There are lots of ways we can make our weekly shop more sustainable. The choices that are right for you are your own, but I’ve compiled some improvements to consider associated with the weekly shop:

  1. Reducing plastic packaging
  2. Reducing pesticide use
  3. Reducing carbon footprint

Plastic Packaging

I am regularly surprised by the amount of plastic that accompanies my weekly visit to the supermarket, or that comes with my grocery delivery. Oh, and I’ve heard it – everyone has likely heard it – the cucumber scenario. Every debate about plastic use in the supermarket inevitably comes back to cucumbers. Yes, I accept that a cucumber can last up to 5 times longer when wrapped in plastic. News headlines have drilled this into my head as the singular example justifying all other plastic packaging.

Ok, keep your cucumber wrapped in plastic. But what about the thousands of other fresh items that I can buy? What about my courgettes and my aubergine? (That’s zucchini and eggplant for you Americans.) Potatoes, carrots, and tomatoes? Do they have to wear plastic, too? Not all grocery delivery services think so. Below we will look at alternatives, primarily fruit and vegetable delivery, that have the potential to dramatically reduce the amount of plastic associated with the weekly shop.

Choosing Organic Produce

I will caveat this section by stating up front that I realize not everyone has the luxury of buying organic. It is so annoying that organic produce costs more and can be harder to find. This post is not meant to make anyone feel guilty for choosing cheaper groceries or shopping at the most competitively priced grocery stores. I completely understand that choice – we all have to feed ourselves and our families, and we do that the best way we can with the constraints we face. Understanding the above, we will still look at why organic produce is more sustainable for those able to make the switch.

First, organic farming relies primarily on natural methods of pest control and does not allow the use of chemical pesticides. On occasion, as a last resort, organic farmers can use a small set of naturally derived pesticides as a (like citronella and clove oil….and if you’ve ever used a citronella candle or arm band to ward off mosquitoes, you’ll appreciate the difference in these methods of pest control versus DEET). Organic farming reduces the amount of chemicals that enter the environment, and therefore does not negatively impact biodiversity in the way that chemical pesticides do.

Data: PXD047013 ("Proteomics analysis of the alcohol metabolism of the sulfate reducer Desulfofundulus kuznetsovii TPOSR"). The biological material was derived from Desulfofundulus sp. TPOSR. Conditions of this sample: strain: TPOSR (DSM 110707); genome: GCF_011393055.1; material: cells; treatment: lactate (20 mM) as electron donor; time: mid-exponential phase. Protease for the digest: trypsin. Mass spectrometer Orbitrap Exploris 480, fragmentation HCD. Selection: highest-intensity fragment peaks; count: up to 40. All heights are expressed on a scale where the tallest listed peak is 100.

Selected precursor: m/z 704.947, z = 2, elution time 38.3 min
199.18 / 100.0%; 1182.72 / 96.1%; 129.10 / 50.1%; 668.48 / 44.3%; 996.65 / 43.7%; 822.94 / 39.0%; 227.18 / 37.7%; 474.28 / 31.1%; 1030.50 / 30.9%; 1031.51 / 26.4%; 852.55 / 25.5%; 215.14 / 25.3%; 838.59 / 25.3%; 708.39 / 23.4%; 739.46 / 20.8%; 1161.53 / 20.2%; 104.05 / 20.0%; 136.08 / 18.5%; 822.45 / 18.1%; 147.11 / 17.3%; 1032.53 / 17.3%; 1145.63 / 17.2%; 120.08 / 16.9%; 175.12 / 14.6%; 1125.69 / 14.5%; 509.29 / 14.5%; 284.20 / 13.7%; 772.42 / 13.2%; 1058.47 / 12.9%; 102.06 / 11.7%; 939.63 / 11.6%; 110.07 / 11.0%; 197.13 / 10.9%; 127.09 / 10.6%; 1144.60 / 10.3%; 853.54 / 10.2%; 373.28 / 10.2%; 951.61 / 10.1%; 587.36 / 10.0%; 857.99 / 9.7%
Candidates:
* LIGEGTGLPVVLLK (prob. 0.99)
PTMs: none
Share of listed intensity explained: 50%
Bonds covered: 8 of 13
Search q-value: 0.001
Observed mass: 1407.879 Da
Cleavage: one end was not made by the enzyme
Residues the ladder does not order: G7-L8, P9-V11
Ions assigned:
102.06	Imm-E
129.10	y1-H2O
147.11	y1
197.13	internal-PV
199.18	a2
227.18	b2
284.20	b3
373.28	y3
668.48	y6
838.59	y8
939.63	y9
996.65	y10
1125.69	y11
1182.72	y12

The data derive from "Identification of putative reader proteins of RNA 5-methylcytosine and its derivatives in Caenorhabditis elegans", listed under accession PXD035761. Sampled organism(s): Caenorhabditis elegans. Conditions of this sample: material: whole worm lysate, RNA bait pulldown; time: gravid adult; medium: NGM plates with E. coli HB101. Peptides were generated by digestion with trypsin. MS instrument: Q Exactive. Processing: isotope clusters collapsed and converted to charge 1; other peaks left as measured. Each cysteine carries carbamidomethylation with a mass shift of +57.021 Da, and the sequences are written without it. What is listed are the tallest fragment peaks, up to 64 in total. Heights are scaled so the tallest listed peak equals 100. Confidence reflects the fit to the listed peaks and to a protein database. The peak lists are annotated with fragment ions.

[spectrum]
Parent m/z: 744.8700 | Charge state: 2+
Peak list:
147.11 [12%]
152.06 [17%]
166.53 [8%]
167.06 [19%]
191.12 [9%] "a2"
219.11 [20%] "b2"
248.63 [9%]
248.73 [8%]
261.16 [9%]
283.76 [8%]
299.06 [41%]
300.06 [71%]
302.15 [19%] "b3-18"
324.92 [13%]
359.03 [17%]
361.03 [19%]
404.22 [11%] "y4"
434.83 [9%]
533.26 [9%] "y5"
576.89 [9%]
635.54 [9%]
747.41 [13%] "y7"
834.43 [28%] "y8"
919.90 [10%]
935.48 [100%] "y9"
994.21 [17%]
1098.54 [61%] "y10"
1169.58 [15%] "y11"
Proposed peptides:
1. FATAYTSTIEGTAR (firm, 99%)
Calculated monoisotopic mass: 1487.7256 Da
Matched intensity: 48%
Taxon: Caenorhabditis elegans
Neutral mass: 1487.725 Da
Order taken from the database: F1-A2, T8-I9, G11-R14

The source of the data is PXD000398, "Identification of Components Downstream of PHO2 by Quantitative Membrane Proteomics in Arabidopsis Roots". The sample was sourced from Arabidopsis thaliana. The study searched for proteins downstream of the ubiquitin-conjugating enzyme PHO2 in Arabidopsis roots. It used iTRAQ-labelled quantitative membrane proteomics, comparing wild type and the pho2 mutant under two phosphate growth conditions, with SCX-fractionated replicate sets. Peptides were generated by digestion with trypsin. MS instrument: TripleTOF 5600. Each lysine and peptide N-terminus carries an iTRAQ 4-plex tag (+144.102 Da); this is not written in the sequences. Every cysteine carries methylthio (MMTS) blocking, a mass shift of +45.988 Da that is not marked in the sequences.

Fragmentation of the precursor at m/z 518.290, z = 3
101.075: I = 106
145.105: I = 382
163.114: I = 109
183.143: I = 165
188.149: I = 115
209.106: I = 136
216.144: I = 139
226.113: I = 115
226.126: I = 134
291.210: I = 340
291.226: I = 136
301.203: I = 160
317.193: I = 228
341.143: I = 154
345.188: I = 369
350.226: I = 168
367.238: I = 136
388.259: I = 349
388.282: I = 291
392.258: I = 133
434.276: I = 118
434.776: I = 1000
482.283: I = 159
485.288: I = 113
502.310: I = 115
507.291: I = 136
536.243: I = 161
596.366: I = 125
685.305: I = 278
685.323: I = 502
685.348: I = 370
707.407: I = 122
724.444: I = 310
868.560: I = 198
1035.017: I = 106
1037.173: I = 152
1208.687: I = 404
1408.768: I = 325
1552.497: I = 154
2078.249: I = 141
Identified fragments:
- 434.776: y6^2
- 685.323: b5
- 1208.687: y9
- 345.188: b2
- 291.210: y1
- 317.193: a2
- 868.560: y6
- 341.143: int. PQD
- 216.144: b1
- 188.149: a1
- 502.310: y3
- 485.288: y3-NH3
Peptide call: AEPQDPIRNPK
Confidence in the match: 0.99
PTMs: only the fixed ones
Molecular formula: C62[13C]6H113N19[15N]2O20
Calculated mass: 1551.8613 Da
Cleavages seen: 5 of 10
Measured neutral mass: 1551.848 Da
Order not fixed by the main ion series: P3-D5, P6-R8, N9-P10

Organic practices also carry the highest standards of animal welfare: from living conditions and feed, to transportation and slaughter. And, here’s a tip, if that word, slaughter, just made you uncomfortable, it is a sign that you might have a passion for animal welfare. It is all too easy these days, with our meat butchered and packaged up in plastic, to forget that slaughter was ever a factor in its production. But, it is an inevitable part of the carnivore’s food supply chain, so worth consideration.

Carbon Footprint

The carbon footprint associated with our food has many elements. The largest is the production of that food itself. As this article is focused primarily on fruit and veg box delivery, we won’t dive into the various footprints associated with different foods. For the purposes of this article, we are focused on the footprint associated with getting your weekly shop to you, rather than what is in your weekly shop.

It is no surprise that the travel miles associated with your food are a good place to start when thinking about your weekly shop. There are the miles between the food and your local distribution center (as in, how far did your vegetables travel to get to the shop), and the miles between your house and the shop or distribution center.

We can reduce the carbon footprint associated with our weekly shop by choosing produce that was grown closer to home. This is a tough one for me. I grew up in a hot climate with fresh tomatoes and blueberries every summer, and it pains me not to have hot weather veg on my doorstep. So, I won’t say I’m perfect – I do indulge on imported produce. But, I just try to be sensible, and make the bulk of my weekly delivery seasonal and relatively local. For me, that means no asparagus from Peru or Kenya except on special occasions.


Fruit & Vegetable Box Delivery

I have found that relying on a fruit and vegetable delivery service helps me to improve the sustainability of my weekly shop in all three of the above ways. There are lots of options here – from local farms that provide the service to more national and international companies that leverage farm cooperatives. I encourage you to investigate the options local to wherever you are. In the USA, look for Community Supported Agriculture (CSA) options by which you can buy a share in a local farm’s production and have that delivered to your door.